This 5 week course looks at the nature of criminal activity in Victorian England and changing ways in which the State responded to criminal activity.
It will look at how the nature of Victorian society led various groups and individuals to challenge the law, for personal gain, as a protest against living conditions, or because of their personalities.
It will also look at the working of the courts and the various punishments given for breaking the law.
Breakdown of the course:
Week 1 will look at the 'condition of England' and the ways in which a rapidly industrialising society contributed to social problems that led to some people breaking the law.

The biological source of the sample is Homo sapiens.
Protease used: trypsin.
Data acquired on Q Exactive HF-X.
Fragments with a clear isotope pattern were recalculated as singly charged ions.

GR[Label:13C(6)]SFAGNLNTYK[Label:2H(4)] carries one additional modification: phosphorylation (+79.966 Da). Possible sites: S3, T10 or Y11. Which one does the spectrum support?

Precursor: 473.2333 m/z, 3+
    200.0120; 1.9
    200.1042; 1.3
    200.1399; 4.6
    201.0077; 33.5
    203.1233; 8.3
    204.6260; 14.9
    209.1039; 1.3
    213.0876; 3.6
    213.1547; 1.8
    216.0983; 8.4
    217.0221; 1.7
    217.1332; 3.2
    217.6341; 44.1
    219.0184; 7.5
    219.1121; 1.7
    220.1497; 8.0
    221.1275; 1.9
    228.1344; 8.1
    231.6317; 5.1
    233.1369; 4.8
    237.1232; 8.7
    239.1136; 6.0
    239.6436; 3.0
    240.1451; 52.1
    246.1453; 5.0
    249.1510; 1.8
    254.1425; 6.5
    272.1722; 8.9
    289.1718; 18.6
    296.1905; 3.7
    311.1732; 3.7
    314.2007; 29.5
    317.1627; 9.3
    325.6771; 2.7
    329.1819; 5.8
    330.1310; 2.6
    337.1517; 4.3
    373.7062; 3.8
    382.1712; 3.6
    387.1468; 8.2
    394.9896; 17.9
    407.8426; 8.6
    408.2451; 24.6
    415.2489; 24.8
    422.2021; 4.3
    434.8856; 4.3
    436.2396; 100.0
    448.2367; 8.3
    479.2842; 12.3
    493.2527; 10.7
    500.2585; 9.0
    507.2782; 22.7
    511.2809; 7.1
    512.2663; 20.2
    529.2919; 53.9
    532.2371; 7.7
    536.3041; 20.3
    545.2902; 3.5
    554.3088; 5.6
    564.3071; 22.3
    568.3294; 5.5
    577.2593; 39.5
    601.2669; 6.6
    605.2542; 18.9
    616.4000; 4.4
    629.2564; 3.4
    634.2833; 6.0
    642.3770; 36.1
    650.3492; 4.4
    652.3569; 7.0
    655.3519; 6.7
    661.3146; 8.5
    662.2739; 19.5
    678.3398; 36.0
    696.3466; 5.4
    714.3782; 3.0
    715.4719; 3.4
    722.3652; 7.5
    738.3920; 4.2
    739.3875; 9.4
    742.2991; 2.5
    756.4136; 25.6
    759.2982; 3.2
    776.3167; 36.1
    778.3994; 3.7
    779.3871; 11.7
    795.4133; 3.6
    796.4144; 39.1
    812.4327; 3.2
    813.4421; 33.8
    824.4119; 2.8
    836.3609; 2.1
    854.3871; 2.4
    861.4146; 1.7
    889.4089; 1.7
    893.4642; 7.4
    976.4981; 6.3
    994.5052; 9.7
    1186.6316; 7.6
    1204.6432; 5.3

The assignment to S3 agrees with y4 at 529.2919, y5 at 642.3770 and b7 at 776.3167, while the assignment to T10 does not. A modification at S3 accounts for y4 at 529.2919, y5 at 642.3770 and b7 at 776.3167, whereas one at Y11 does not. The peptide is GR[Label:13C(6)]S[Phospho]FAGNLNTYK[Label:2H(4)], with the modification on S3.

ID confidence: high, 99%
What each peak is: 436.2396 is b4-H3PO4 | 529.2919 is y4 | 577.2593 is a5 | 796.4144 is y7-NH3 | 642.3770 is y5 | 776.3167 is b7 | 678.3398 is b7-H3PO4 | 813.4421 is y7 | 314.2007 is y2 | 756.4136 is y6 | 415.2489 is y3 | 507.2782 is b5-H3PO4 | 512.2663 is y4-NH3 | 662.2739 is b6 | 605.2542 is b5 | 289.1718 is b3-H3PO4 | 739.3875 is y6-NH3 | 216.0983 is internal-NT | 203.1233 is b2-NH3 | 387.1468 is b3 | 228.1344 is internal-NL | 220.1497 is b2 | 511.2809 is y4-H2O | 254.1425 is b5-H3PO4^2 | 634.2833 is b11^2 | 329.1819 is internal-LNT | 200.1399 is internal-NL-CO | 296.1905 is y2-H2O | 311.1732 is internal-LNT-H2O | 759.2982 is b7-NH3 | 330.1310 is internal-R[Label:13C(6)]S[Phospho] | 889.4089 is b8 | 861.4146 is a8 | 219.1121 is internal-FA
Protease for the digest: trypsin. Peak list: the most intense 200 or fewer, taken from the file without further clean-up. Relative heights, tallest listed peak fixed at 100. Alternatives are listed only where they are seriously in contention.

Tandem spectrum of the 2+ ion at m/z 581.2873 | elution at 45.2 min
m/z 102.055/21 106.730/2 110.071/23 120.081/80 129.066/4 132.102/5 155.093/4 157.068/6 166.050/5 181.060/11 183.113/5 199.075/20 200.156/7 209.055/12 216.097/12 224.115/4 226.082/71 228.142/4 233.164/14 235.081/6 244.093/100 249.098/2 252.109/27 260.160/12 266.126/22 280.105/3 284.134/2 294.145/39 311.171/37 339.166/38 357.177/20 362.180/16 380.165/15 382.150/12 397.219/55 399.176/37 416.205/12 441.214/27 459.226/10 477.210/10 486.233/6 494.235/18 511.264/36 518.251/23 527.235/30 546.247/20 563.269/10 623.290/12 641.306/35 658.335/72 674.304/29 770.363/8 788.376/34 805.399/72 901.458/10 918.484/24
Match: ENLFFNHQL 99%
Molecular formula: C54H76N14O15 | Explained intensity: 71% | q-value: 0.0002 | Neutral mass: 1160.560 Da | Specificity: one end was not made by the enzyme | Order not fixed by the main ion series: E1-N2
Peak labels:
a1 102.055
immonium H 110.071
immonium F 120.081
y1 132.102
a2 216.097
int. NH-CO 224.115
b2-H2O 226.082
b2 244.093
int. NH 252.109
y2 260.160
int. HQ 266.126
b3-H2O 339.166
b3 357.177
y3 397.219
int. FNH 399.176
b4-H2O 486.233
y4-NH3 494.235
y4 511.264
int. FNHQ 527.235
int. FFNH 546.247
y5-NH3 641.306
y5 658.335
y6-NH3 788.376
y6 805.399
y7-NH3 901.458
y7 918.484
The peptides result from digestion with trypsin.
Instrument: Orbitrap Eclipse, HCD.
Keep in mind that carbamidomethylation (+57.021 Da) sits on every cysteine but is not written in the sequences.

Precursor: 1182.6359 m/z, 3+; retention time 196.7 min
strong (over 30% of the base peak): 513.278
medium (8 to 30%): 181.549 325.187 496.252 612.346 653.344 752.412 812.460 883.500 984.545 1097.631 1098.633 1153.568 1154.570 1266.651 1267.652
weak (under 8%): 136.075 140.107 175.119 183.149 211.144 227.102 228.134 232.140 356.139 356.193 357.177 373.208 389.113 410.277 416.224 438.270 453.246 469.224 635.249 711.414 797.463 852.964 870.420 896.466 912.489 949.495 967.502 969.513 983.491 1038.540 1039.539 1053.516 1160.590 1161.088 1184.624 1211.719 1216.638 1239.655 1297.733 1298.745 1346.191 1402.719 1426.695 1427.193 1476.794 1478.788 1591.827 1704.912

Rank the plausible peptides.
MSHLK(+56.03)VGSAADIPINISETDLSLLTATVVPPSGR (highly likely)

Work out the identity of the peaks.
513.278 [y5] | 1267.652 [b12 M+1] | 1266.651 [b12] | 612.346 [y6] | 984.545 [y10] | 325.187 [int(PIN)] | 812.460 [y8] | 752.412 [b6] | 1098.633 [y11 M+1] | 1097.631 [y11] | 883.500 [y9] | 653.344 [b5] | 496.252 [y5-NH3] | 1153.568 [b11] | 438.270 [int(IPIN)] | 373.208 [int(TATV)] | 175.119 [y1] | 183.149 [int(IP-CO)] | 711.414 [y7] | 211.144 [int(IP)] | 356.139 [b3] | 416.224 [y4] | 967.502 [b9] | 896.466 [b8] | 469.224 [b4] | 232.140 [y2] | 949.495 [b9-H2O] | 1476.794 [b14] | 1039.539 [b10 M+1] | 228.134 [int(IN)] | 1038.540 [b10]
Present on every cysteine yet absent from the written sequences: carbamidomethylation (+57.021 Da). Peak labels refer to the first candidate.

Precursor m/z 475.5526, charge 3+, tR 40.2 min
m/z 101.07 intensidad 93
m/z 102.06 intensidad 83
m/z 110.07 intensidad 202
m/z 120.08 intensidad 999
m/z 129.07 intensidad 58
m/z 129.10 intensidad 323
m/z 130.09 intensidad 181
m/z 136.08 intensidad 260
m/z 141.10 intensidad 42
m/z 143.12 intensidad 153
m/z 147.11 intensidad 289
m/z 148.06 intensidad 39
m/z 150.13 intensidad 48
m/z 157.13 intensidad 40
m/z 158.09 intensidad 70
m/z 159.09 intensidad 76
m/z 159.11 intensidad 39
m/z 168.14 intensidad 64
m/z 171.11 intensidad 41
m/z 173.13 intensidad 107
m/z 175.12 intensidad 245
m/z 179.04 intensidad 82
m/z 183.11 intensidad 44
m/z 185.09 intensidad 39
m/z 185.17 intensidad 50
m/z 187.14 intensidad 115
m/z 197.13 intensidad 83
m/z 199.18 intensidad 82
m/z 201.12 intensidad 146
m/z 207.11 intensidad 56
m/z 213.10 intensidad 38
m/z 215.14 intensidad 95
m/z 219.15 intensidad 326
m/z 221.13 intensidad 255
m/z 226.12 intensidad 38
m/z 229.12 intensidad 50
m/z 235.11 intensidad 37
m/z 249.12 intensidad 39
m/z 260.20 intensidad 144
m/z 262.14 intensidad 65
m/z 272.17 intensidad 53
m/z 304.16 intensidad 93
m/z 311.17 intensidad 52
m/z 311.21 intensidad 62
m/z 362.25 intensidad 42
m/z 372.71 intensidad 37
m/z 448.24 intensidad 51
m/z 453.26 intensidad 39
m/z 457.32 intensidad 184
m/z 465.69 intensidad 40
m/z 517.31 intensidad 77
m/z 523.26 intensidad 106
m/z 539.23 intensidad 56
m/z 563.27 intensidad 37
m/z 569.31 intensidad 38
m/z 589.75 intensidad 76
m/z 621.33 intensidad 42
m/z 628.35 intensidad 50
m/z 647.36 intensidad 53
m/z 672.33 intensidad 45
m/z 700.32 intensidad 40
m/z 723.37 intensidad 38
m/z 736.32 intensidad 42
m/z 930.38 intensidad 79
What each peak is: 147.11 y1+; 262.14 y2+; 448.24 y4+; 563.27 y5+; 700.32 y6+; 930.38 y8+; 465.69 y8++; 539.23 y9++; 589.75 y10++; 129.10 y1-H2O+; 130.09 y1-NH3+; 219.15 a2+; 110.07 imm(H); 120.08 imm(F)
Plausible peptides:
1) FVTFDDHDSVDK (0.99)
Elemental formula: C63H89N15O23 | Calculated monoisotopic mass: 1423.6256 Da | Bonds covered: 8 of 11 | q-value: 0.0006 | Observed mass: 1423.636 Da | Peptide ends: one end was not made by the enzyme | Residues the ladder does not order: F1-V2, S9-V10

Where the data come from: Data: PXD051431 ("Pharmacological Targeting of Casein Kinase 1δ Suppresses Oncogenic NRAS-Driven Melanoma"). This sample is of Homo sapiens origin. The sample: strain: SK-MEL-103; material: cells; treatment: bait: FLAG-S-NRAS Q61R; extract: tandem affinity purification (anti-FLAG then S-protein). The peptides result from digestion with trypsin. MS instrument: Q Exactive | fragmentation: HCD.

Week 2 will examine some key crimes during this period including the 'Great Victorian Train Robbery', the cases of Daniel Good and Maria Manning, and 'Ripper' murders.
Week 3 looks at the prison system in the Victorian period, and the efforts of reformers to bring about change in prison conditions.
Week 4 will look at capital punishment and examine the campaign to control the more extreme elements of the death penalty. It will also include a look at the development policing from the 1840s.
Week 5 deals with the causes and consequences of public unrest and political protest: rioters, anarchists and public disorder in the period.
By the end of the course you should be able to:
Discuss the social conditions in Victorian England that contributed to criminal behaviour.
Describe the range punishments that could be given by the courts.
Outline the main changes that took place in the detection and punishment of crime and disorder in the period.
Describe the features of key criminal cases that affected attitudes to crime and society in the period.